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Android vs. iOS: Which Is More Secure?

Android and iOS fans love to argue about the differences between their operating systems and the superiority of one over the other. And while engaging in a long-term argument about that sort of thing might be a bit pointless, it’s worth remembering that the two operating systems are fundamentally different, and it’s not a matter of a fan’s perspective. Apple and Google have different core philosophies regarding how their systems should be developed in the long run.

Security is a specific area that’s often argued about. And while both systems are quite safe in their own ways, they handle things a bit differently, and there are some points one should keep in mind. In general, Android can be quite attractive to users who like to tinker with their devices, while iOS is better suited for those who need more restrictions in their daily work to stay safe.

Physical Safety

mobile security

mobile security

Both Android and iOS offer users various options for physically locking down their devices. Built-in data encryption means that an attacker will not be able to compromise the device by plugging it into their computer, while the various available password protection systems should keep pesky fingers off your screen.

You can take things even further with security devices such as unlocking your phone with your fingerprint, eye scan, and other fancy means. It’s a feature that you should enable immediately after getting a new phone, something which many people seem to forget, even today.

App Market

On both operating systems, users can’t install new apps without going through the official app store, at least not by default. Both stores are curated by their respective companies, and while Apple occasionally gets some negative press for their heavy-handed approach to this, it’s not a bad thing in the long run. It’s true that Google makes it much easier to publish an app to their store, but it can be challenging to find a legitimate tool in the sea of shady apps designed to spam their users with ads.

It’s possible to install custom apps on Android and iOS alike, although it requires some tinkering in both cases. For iOS, users need to “jailbreak” their devices, a procedure reserved for those with more knowledge since it unlocks various parts of the operating system that normally stay locked down.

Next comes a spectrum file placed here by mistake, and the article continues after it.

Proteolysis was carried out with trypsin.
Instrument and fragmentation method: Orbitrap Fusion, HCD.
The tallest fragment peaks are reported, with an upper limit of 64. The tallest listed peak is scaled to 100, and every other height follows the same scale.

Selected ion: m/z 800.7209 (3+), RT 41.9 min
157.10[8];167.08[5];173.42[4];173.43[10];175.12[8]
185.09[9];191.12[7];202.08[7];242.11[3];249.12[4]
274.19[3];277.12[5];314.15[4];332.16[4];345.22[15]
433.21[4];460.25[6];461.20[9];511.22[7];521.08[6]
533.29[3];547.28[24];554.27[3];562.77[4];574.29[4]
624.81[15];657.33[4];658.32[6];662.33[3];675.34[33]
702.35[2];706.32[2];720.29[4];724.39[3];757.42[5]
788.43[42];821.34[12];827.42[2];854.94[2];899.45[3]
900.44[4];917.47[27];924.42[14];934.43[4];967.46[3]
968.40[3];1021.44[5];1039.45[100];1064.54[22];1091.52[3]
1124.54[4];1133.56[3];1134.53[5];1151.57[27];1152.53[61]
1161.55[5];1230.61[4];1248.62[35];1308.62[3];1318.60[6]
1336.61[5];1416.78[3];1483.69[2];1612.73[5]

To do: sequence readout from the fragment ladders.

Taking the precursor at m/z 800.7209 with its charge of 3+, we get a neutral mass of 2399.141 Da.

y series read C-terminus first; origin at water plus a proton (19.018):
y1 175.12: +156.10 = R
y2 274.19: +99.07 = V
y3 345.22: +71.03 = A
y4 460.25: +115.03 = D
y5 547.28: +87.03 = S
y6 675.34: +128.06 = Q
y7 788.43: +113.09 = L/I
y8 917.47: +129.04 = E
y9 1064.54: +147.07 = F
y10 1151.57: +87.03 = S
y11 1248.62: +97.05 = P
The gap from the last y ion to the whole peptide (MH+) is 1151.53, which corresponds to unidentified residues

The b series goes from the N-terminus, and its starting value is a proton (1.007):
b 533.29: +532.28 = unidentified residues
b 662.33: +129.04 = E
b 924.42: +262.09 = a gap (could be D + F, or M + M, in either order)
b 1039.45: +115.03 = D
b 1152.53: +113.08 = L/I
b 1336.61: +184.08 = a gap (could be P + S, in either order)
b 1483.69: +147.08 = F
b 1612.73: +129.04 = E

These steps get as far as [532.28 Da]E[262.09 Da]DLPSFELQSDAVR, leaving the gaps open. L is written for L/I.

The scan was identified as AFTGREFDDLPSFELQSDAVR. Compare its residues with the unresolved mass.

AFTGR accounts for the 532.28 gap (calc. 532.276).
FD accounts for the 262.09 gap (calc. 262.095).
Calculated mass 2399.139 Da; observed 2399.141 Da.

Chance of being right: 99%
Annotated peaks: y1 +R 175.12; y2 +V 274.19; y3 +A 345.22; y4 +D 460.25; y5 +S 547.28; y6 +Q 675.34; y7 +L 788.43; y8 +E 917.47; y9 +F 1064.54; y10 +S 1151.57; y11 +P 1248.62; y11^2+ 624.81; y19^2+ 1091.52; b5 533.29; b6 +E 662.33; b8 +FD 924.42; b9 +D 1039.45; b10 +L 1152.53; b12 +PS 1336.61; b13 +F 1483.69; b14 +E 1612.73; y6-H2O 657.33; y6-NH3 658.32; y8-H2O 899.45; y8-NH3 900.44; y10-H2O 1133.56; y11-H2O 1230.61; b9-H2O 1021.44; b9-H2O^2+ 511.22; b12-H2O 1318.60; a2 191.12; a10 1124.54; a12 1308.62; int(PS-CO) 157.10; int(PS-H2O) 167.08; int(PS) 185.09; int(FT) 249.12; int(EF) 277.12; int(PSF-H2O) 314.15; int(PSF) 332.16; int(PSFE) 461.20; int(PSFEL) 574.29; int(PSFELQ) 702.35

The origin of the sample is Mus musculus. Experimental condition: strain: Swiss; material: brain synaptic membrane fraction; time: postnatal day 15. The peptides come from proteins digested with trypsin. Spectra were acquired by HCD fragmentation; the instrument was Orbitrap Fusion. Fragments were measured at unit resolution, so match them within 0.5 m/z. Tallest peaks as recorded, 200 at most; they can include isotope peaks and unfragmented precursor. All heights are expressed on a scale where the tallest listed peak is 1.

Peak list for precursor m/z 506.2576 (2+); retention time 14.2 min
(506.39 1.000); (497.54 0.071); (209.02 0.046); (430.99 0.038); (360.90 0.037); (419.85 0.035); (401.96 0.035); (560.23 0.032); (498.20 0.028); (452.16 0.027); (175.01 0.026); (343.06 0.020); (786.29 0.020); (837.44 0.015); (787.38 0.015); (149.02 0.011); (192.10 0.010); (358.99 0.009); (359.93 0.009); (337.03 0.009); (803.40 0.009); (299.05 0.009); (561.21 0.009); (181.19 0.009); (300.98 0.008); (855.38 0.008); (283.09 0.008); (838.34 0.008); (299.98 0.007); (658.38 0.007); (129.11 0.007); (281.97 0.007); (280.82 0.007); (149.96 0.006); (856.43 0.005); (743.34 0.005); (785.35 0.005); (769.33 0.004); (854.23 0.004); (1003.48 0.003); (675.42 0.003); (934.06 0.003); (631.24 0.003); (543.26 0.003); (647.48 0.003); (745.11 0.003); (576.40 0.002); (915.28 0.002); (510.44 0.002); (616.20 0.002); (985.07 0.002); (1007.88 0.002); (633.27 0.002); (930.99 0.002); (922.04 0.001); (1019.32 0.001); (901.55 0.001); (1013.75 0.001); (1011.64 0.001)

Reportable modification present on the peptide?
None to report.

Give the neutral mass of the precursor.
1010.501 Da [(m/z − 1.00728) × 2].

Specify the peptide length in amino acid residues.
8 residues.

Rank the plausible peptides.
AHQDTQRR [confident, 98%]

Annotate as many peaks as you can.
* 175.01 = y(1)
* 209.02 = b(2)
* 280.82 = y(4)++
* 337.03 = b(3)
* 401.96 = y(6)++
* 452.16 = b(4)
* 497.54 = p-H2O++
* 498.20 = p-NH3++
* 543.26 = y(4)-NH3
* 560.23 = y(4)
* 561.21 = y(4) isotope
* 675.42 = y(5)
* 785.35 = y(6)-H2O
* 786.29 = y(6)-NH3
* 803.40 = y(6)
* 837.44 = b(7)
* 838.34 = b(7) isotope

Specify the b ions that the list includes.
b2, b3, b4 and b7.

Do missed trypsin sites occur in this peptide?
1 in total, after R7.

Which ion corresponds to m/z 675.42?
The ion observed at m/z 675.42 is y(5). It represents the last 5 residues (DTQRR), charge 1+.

Network Connections

Encryption is supported out of the box in both cases, and it’s hard to tell whether Android or iOS is more secure in this aspect. Users who want to secure their connections additionally can use a VPN without any hassle on both operating systems. All popular VPN service providers support Android and iOS, so that shouldn’t be a factor when picking a VPN subscription to go with.

Keep in mind that the operating system itself still won’t be able to protect you from security issues caused by faulty apps or something along those lines. Thus,  you should always be careful regarding what you’re installing on your phone/tablet and what kinds of credentials you provide to those apps.

General System Security

As we mentioned above, it’s possible to circumvent the built-in restrictions of Android and iOS with some tinkering. Android allows users to do it in a “hidden” way that involves a specific series of taps on the screen. This provides access to a “developer settings” panel from where various advanced operating system settings can be adjusted. It should go without saying that this could compromise the security of the system, though, so only experienced users should do it.

iOS has no such functionality out of the box, but users have come up with a way to circumvent its built-in restrictions, making the system much more customizable. Apple does not officially support this activity, however, and they are constantly battling the developers of related tools.

The final verdict

Android and iOS can be equally insecure in the hands of users who ignore the warnings they get from the operating system, skip all essential app and OS updates, and follow poor security practices like reusing passwords everywhere. Used by someone more sensible, they are equally well-equipped to keep your data safe, just in different ways.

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Devon - April 12, 2019

There is always a war between Android and iOS devices. But I guess security is the thing that people shouldn’t be arguing about. I am using NordVPN app on my Android device, and I am quite happy with it. Here you can find a lot of useful information about best Android VPNs https://www.pcmag.com/roundup/348411/the-best-android-vpn-apps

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